This is often the most arduous task of the recruitment process – reviewing resumes. Fortunately, you can make this complicated, time-consuming task easier with an applicant tracking system like Prevue APS Pro. It creates the applicant database that links with your company career site’s APPLY button. A tool like APS Pro allows you to quickly screen applications based on minimum qualification, sort resumes, use questionnaires, and flag those for additional review. It ensures an unbiased, objective filter to narrow down your applicant pool quickly. It is also a great filing system to review previous applicants.
Now that you have a shortlist of applicants, those with hiring potential move to the interview process – either a phone, video, or face-to-face interaction. Ensure you keep the questions consistent throughout the process to ensure you evaluate each candidate equally and fairly.
To keep candidate engagement, it is recommended to keep the time between initial connection, interview, and subsequent interviews as short as possible – a good candidate is likely actively interviewing elsewhere.
Evaluation, Reference Checks, and Background Checks
Part of the evaluation process should include Psychometric Testing (like Prevue). This is a crucial step to know if your candidate has the potential for success in the role. Selecting a proven and reliable assessment adds objectivity to the subjective interviewing process and assists with evaluating job-fit.
Some companies elect for applicants to complete an assessment before interviewing, some incorporate it into the final process. Either way, it is an unbiased addition to the decision-making process. Assessments show how the candidate compares to the pre-determined personality profile, behaviours, flexibility, aptitude, creativity, communication, and problem-solving skills that are required to perform. It is recommended the assessment results be only 1/3 of the decision-making process.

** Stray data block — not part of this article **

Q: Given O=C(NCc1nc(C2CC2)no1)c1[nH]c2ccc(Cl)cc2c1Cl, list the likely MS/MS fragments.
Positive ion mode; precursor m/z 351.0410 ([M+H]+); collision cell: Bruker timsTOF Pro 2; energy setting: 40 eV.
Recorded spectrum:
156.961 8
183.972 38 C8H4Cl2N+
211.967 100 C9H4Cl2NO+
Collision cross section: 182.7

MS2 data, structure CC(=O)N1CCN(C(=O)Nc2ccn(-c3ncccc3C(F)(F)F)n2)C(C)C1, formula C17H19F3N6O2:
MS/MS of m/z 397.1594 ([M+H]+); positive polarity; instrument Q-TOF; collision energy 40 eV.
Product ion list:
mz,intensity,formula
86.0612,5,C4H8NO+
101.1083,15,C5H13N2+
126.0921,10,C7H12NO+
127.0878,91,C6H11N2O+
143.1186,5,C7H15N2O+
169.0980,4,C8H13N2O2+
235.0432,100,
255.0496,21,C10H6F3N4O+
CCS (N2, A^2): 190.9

Once the final selection for a position is done, make sure you make it a priority to check the candidate’s professional references and verify their employment details and experience in a timely way. We suggest a set of questions be developed that are followed to ensure compliance with employment standards and legislation. Positions that involve the finances of a company generally include criminal and credit checks as well.
Hiring and Onboarding Phase
Once a decision is made, though you may want to verbalize your offer to be more personal, ensure you follow up with an offer letter that supports your verbal offer as they may want to discuss the details with their significant other. Include everything the candidate will want to know to make their decision. Include the start date and time, where they go on the first day, the conditions of employment, the work hours, the remuneration, etc. Avoid ambiguity – be detailed and clear.
Did they accept it? Great! But the process does not end with the acceptance. Put extra effort into making sure the days leading up to their start date, and the first week, enforce that they made the right decision in joining you.
Some onboarding tips include:
- Have them complete the pre-hire paperwork online before they start (See Onboarding)
- Have their desk ready, emails set up, and business cards waiting
- Pre-arrange a team lunch for the team to get to know them (without discussing work) and send them the invitation to join before they start
As mentioned, a hiring process does not need to be complex, but it does need to be consistent to ensure compliance with regulations. At SmartHire we can help you to define a clear set of steps and provide the tools to simplify hiring.
Call us today for a Needs Assessment!